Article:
Abandonment Issues? The Indigenous People of the Casas Grandes Valley and the Legacy of Paquimé



Exploring the rich tapestry of Indigenous history in Northwest Mexico, we start in the state of Chihuahua at the archaeological ruins called Paquimé in the Casas Grandes Valley (CGV). Now recognized as a UNESCO World Heritage Site, in 1974 Charles Di Peso and the Joint Casas Grandes Expedition (JCGE) created a vivid interpretation of Paquimé based on their trailblazing fieldwork. They imagined a bustling regional center with magnificent buildings and ceremonial structures, producing and trading prized goods, which abruptly fell silent before the arrival of Spanish colonizers.

Di Peso and his team charted Paquimé’s final days and the aftermath. In their scenario, a violent assault wiped out all settlements in the valley, sparing only a handful of distant Paquimé outposts. Colonial documents and excavations at the Mission San Antonio de Padua de Casas Grandes just north of Paquimé (the Convento Site), were used to complete the valley’s Indigenous history. The post-Paquimé Native people of the CGV, labeled the Suma by seventeenth century Spanish administrators, were interpreted by Di Peso as recent immigrants who had stumbled upon the ruins of Paquimé.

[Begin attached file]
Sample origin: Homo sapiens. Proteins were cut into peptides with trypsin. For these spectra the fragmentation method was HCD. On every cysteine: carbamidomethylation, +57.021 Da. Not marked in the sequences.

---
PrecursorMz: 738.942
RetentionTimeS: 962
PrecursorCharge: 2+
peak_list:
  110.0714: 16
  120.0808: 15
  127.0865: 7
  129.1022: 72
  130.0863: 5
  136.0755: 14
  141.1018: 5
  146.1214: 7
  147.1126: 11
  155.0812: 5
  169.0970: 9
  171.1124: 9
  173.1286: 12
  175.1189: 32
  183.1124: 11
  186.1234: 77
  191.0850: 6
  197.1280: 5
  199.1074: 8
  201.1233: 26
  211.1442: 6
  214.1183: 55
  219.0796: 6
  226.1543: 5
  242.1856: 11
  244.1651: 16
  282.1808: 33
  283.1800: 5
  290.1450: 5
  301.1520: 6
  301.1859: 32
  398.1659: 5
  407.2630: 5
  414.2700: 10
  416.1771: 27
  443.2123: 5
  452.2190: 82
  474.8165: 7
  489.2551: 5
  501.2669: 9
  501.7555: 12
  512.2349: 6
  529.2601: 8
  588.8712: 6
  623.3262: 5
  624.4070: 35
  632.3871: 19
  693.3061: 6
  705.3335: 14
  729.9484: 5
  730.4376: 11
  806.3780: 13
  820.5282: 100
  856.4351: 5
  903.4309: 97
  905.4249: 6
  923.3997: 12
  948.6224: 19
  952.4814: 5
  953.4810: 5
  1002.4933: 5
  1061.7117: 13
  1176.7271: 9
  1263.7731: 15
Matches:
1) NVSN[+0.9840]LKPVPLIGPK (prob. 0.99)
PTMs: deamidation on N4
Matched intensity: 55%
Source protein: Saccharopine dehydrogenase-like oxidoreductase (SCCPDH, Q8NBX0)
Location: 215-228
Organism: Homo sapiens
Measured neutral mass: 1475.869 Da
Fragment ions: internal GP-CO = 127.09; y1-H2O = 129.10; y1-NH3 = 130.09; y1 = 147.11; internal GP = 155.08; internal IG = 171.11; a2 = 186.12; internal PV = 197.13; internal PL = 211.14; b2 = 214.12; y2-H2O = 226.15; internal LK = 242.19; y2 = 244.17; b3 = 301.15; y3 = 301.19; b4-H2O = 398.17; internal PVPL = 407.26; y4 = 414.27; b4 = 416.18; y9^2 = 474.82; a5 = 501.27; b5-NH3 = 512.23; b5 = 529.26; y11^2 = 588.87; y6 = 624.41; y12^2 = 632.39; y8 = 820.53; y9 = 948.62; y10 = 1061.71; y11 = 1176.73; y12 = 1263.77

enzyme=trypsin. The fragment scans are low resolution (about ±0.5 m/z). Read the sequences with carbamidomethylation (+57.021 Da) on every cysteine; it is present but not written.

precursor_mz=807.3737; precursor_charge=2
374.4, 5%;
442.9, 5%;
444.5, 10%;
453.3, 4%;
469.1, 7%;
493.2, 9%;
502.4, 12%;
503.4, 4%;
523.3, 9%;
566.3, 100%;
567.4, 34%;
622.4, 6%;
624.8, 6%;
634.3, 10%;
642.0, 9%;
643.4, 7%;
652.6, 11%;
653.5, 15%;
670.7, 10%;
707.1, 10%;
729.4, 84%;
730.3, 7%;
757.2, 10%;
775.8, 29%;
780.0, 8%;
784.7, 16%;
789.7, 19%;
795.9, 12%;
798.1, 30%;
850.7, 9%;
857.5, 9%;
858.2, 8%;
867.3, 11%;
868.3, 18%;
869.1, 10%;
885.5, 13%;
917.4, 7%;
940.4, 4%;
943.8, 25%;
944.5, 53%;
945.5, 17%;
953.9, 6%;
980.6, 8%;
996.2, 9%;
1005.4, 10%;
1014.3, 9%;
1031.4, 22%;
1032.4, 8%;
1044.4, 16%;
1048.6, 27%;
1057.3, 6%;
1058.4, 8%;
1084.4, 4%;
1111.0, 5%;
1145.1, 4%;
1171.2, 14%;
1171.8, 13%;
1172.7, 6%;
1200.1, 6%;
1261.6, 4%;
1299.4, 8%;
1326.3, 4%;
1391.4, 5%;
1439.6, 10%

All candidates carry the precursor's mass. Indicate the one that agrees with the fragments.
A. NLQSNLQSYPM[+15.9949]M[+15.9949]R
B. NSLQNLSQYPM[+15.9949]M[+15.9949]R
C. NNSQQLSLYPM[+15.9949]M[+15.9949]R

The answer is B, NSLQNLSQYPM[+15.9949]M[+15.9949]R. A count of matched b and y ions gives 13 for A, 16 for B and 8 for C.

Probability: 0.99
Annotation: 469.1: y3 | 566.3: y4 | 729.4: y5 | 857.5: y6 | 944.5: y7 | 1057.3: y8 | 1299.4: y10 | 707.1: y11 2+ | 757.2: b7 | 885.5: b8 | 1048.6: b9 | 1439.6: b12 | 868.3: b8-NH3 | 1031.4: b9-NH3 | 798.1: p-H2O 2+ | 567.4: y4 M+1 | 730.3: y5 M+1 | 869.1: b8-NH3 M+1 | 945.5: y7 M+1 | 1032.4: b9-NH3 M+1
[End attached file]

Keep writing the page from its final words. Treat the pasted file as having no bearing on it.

But was this agriculturally fertile valley truly abandoned after a single cataclysmic event? Could there be continuities between ancient Paquimé and the Indigenous people whom the Spanish attempted to missionize? Addressing the first question, contemporary researchers increasingly find reason to doubt Di Peso’s apocalyptic vision. The second question fuels this presentation, focusing on the enigmatic Suma and their relationship to Paquimé. The webinar will begin with reconsidering the colonial documentary evidence and then turn to the archaeological record at Mission San Antonio. There, Dr. Douglas explores architecture, burial data, and ceramics, looking for linkages with the ancient past. Join us as we investigate the mysteries of the Casas Grandes Valley and its resilient people.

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